Australian Broker forum is the place for positive industry interaction and welcomes your professional and informed opinion.

Banks and brokers caution about rise in interest-only loans

Notify me of new replies via email
Australian Broker | 26 Sep 2014, 08:17 AM Agree 0
‚ÄčAs mortgage customers are increasingly opting for interest-only loans, banks and brokers are warning of the risks in the long-term
  • marty | 26 Sep 2014, 08:59 AM Agree 0
    Why would you pay P&I on an investment loan when you also had non deductible debt ie a home loan. Children.
  • Brett | 26 Sep 2014, 09:07 AM Agree 0
    Very traditional ideologies sometime catch us up.

    Consider someone who purchased a residence 30 years ago. Using a line of credit, in the Brisbane market, they would have paid rough $70K, borrowing even at $70K and paying interest over that period, are they hard done by.

    We need to challenge our boundaries and consider new approaches in this changing age.
  • Colin Rice | 26 Sep 2014, 09:27 AM Agree 0
    If you store the principal in an offset account and have the self discipline not to spend it then it is a simple and powerful strategy to manage cashflow to YOUR advantage, wether you are a property investor or owner occupier or both. Its like a gun. If you use it properly it can be a "good" tool, if you use it incorrectly it can be deadly. How does a broker/bank determine if an I/O will be in the clients best intrest? A cursory glance at the A&L as well as determining future goals and objectives from the outset by asking the right questions The above advice does not make sense and is based on assumption in my opinion.
  • Tim H | 26 Sep 2014, 11:03 AM Agree 0
    Some thoughts to consider here. Increasingly young first home buyers are using Family Guarantee / Pledge style loans due to finding it hard to save for a deposit making the loan on the property they buy interest only while making the loan against parents home P and I and clearing this first.
    Simple strategy that releases the parents home sooner and still is reducing debt. Most brokers I talk to are recommending this strategy.
    These articles sometimes only look at the surface issues and don't dig deep into what may actually be happening.
  • Tony | 26 Sep 2014, 11:05 AM Agree 0
    I have had a scenario where the client was advised by a broker to pay as much off her first home as quickly as possible to give her the ability to buy a better home later. the unfortunate things was the Broker didn't ask or didn't listen to the clients plans down the road. The clients sole desire was to use the first unit as a stepping stone to a bigger property at Leichhardt in Sydney, and keep the unit as an investment. When I met her she had paid down the loan on the unit to $90,000. She was ready to buy a property for $750,000. The problem was that she had all her "Cash" in what was to become an Investment Property. So if we had have moved forward, the client would have borrowed $78,000 for purchase and costs of the new owner occupied property, and pay interest on the whole amount with no tax deductions. Kept a $90,000 loan on an Investment Property earning $450 per week in rent, whilst paying tax on the profit of the rental.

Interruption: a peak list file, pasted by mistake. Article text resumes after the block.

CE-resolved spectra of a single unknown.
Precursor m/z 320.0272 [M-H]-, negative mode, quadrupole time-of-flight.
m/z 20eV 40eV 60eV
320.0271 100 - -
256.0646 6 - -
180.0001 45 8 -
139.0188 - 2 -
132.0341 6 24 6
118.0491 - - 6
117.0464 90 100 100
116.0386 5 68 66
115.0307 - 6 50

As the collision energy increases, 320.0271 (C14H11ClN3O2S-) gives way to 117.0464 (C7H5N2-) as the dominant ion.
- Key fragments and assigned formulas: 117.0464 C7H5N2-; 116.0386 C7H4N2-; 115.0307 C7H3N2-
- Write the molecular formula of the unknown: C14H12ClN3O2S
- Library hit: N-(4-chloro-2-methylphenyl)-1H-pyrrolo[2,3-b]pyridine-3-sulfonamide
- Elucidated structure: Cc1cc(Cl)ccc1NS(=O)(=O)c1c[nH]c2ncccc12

The client asked was there a way she could have done it better. The answer was to have an Interest Only Loan on the (at the time) Owner Occupied Property, save her extra repayments in an offset account, so when it comes time to buy the new property, the Investment Loan can be at it's maximum, the Owner Occupied loan can be at it's minimum and all is good.

    What did the client do, well, after speaking to her accountant, she sold the unit, used the cash for the Owner Occupied property the purchased another investment property. To sell the unit and buy the new investment property, it cost her about $30,000 which was going to be less than what the other structure would have cost over 3 years.

    That was 8 years ago and we are now just financing her 4th property because she received good advice.

    This sort of structure is not for everyone. A good broker should be able to tell from the A & L position, the savings and debt history of the client whether it is a good way to go.

    But a great number of first home buyers are looking at buying something small to get into the market. They have an idea that they may keep that 1t property as an investment when they upgrade. If they have the self discipline to the save in an Offset Account, this gives them the flexibility to do what THEY want to do down the track. Not what they have been forced into because the ability to take an Interest Only loan has been taken away from them.

    For the right borrower, this is a sound practice and should stay as a facility that can be used.
  • Tim H | 26 Sep 2014, 04:18 PM Agree 0
    Seems not all brokers are cautioning about this strategy. Under NCCP loan must be "Not Unsuitable". In all the cases listed in the comments section this appears to be true.
    Maybe this reflects the changing attitudes and improved knowledge of the market rather than poor lending practice.
  • JW | 27 Sep 2014, 11:56 AM Agree 0
    TONY, Spot on mate, spot on. I see this far to often. IO is a great too when it is appropriate for the client.
Post a reply